# The Lebesgue Integral: a Curious Tea Party (Part 2)

In our last post, we described an interesting Tea Party with rather strange rules governing the use of sugar. As a quick reminder the set up was:

*Each table has two sugar bowls. The first contains 5 sugar cubes (each made of one teaspoon of sugar) and the second contains 5 teaspoons of infinitesimally small granules of sugar. The rules of the party state that each table must use all 5 cubes before using any of the granulated sugar.*

The interesting distribution for the usage of this sugar can be seen below:

What makes this situation interesting is that this probability problem consists of both discrete and continuous parts. For all of the probability problems we have covered we used one way of thinking about discrete probability and another for continuous probability, but now what do we do?

### The Integral Thing!

We want a unified view of both discrete and continuous probability. To do this we need to solve both discrete and continuous probability problems in such a way that we can solve them individually or together at the same time. When it comes down to it, almost everything we do in Probability is really "summing things up". If we have a consistent way to add up parts of our probability distribution, then we're done!

For Discrete Probability Distributions, we solve this problem by adding up each of our discrete possibilities leading to a Probability Mass Function, and for Continuous Probability Distributions we just integrate over a Probability Density Function. So how are we going to combine these two? What we need is a more powerful Integral that can seamlessly combine these two forms of adding things together.

We've already discussed how awesome the Riemann Integral is for solving problems that the Fundamental Theorem of Calculus can't, so maybe it can solve our problem!

### Limitations of the Riemann Integral

In our post on the Riemann Integral we discussed how can integrate certain functions, like the absolute value function, by approximating the Area Under the Curve. We can imagine this integration as building a bunch of towers under a function.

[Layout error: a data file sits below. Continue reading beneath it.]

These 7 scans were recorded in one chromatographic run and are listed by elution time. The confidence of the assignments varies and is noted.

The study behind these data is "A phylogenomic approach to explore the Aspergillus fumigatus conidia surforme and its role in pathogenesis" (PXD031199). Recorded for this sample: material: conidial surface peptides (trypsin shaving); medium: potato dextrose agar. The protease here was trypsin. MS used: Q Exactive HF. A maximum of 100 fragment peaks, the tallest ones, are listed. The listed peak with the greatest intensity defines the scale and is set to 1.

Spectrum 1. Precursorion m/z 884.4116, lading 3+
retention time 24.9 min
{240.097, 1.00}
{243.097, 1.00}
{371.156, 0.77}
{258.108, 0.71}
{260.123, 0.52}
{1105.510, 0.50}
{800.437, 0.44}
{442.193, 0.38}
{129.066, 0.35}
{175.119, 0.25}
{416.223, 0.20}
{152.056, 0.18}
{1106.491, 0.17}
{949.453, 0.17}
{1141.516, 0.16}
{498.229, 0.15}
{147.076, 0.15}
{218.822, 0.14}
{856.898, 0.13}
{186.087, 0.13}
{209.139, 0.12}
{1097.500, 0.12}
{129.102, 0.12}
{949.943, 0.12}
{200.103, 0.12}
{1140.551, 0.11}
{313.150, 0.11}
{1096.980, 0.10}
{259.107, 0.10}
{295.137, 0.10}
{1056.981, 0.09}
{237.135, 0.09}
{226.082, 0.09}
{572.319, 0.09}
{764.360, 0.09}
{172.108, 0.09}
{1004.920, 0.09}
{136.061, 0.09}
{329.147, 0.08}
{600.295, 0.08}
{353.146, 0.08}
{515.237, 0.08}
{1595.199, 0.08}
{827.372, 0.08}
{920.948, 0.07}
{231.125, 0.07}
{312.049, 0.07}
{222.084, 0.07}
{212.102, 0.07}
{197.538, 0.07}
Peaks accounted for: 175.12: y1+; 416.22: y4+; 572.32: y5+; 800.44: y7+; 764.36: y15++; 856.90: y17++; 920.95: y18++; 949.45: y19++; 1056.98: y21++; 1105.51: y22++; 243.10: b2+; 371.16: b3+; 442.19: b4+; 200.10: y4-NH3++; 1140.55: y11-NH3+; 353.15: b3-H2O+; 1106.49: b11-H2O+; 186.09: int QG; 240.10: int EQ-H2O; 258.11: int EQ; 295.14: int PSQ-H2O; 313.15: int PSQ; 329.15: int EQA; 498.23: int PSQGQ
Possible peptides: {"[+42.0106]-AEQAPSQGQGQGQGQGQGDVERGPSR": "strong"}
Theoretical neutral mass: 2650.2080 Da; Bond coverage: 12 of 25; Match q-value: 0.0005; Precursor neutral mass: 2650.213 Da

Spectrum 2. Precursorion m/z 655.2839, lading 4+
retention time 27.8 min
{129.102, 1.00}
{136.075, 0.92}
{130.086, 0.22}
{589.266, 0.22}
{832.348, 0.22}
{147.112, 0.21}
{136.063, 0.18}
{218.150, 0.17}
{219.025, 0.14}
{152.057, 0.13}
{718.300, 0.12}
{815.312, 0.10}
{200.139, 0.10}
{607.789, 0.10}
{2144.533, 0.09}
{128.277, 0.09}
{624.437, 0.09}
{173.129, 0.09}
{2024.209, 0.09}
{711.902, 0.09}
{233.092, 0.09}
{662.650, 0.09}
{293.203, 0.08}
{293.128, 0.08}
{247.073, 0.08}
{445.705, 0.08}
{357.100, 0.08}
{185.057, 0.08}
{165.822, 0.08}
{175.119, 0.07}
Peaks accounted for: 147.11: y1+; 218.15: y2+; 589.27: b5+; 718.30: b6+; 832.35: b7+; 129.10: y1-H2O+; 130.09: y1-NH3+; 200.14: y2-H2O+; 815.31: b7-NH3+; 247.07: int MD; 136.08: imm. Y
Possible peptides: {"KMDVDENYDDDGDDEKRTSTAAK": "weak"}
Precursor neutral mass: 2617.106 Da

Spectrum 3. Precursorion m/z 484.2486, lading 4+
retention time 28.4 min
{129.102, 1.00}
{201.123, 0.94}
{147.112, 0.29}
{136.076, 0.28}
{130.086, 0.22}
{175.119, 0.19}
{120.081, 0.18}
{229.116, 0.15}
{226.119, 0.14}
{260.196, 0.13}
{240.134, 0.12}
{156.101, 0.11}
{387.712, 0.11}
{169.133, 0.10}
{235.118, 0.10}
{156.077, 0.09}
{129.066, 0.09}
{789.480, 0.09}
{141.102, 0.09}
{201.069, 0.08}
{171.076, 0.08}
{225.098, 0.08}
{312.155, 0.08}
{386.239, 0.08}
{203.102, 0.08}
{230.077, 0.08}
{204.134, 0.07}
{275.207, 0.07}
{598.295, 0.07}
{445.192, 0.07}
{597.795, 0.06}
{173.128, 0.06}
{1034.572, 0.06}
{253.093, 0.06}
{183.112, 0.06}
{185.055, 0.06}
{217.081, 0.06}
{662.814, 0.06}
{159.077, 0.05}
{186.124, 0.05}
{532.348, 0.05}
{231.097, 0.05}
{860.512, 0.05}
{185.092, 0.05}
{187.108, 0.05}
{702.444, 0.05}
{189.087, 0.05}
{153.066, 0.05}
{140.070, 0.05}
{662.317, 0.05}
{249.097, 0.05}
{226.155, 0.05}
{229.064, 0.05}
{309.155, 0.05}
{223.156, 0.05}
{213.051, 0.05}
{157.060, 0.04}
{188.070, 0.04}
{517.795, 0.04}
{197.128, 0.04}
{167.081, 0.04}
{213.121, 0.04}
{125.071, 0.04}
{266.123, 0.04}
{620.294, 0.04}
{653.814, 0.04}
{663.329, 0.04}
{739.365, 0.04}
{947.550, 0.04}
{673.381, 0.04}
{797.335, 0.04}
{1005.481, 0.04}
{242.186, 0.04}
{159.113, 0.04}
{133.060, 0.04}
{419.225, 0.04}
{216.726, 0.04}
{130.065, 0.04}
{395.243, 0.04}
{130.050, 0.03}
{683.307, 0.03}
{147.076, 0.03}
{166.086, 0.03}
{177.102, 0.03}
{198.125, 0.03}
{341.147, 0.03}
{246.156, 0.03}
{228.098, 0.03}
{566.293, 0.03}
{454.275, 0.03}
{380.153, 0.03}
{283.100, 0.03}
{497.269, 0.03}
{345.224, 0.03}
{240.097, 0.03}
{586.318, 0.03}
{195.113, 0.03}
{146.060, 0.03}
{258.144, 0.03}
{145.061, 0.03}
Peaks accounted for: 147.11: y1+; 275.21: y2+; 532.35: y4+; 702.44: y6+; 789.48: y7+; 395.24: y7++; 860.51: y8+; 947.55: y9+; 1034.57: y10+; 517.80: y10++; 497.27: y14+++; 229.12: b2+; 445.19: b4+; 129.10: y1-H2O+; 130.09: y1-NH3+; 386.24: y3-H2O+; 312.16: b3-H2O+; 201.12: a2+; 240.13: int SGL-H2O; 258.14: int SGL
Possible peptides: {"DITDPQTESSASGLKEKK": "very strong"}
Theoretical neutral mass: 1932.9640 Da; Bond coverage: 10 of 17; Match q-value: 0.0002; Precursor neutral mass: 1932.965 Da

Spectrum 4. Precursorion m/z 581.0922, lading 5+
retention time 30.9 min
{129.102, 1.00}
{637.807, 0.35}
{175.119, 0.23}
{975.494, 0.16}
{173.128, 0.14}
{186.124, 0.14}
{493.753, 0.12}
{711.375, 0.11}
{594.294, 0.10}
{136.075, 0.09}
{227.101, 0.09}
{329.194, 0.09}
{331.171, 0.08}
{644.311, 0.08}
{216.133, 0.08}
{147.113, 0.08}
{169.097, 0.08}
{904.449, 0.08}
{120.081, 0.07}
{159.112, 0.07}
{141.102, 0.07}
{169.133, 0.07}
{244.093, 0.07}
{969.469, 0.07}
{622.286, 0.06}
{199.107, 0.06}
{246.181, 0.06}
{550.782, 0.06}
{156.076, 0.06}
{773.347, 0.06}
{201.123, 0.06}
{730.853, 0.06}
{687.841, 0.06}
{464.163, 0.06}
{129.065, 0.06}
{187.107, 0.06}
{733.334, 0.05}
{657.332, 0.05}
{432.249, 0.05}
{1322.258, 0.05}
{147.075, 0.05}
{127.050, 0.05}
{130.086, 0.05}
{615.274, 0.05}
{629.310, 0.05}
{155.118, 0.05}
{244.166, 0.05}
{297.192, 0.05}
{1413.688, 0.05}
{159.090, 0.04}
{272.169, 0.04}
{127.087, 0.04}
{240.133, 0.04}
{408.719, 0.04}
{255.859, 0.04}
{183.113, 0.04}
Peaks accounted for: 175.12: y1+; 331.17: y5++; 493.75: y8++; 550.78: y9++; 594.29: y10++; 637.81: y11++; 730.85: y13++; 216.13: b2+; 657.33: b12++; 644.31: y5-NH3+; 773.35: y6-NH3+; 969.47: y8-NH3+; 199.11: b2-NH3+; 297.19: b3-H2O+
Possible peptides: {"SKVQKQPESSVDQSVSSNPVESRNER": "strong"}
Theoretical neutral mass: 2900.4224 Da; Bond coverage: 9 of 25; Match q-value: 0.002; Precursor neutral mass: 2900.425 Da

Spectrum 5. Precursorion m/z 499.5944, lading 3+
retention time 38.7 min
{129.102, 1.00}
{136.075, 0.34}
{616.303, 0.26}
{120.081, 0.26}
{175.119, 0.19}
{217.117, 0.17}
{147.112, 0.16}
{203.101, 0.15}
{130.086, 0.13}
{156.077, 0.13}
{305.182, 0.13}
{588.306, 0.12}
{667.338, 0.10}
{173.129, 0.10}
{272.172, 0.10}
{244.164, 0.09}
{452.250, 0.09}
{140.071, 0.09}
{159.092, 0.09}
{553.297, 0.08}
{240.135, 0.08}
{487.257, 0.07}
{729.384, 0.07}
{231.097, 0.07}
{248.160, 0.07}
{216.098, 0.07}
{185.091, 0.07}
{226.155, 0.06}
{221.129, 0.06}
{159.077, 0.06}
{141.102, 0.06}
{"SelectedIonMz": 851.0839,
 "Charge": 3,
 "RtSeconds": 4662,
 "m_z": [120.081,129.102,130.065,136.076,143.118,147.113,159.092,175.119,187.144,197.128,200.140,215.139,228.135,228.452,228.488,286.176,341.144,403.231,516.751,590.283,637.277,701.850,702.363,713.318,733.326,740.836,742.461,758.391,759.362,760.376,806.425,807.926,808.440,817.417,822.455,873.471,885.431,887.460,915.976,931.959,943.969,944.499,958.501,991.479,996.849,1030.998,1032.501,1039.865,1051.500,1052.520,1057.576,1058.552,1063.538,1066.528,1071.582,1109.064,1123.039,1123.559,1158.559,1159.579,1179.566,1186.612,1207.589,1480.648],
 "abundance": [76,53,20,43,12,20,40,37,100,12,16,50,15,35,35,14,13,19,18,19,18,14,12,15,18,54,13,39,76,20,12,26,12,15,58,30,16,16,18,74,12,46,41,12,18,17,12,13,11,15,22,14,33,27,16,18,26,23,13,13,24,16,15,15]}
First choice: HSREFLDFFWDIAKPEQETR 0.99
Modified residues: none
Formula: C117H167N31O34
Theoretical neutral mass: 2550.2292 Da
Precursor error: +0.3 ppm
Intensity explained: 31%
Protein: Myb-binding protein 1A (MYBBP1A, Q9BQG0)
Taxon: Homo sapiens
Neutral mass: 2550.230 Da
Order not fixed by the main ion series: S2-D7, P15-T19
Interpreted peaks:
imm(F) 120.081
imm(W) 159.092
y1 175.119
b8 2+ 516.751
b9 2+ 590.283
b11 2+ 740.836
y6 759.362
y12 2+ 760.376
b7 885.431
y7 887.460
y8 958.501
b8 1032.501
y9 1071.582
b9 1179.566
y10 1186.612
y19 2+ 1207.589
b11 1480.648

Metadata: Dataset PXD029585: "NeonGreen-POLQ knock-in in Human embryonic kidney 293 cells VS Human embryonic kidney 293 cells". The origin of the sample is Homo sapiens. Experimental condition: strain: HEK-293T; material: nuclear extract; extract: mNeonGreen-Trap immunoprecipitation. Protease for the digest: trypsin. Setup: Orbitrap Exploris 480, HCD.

If we better approximate the true area under the curve as we shrink the width of the towers, then our function is Riemann integrable. It is important to remember that everything that we can integrate using the Fundamental Theorem of Calculus we can also integrate using the Riemann Integral. If the Riemann Integral can't solve our problem, then we know the Fundamental Theorem of Calculus also won't help us either.

Using the "tiny towers" understanding of the Riemann Integral it seems like we're in luck! After all look at this image from the Wikipedia article on Discrete Probability Distributions, it's literally a tower of dice!

We frequently represent Discrete distributions as bar charts, if we can build a bar chart then clearly we can build a tower! But before we accept this conclusion we have to think about what's really happening here. When we picture Discrete distributions as bar charts, we're pretending that they are behaving like a Continuous Function. We do this looking at each discrete value as a range of values and treating them all the same.

In the image above we're really saying that all values \([0,1)\) are the same as \(P(0)\), and \([1,2)\) the same as \(P(1)\) etc. We can use the Riemann Integral to take the area of each step multiplied by its height, \(P(x)\) then we can integrate just like a typically continuous function! For convenience we're being a little sloppy with what we're saying, but is seems to work. This blog is hardly one to complain about taking some shortcuts for a clear understanding, so what's the problem?

We've already agreed that we need to have some very clearly defined ideas of Events \(\mathcal{F}\) and Sample Spaces \(\Omega\) in order to make sure we're talking about something sane. If we pretend Discrete functions are continuous in this way it only works when the values [0,5] are all part of our Event Space \(\mathcal{F}\). However, we went through a lot of troubles to specifically say that this is not the case!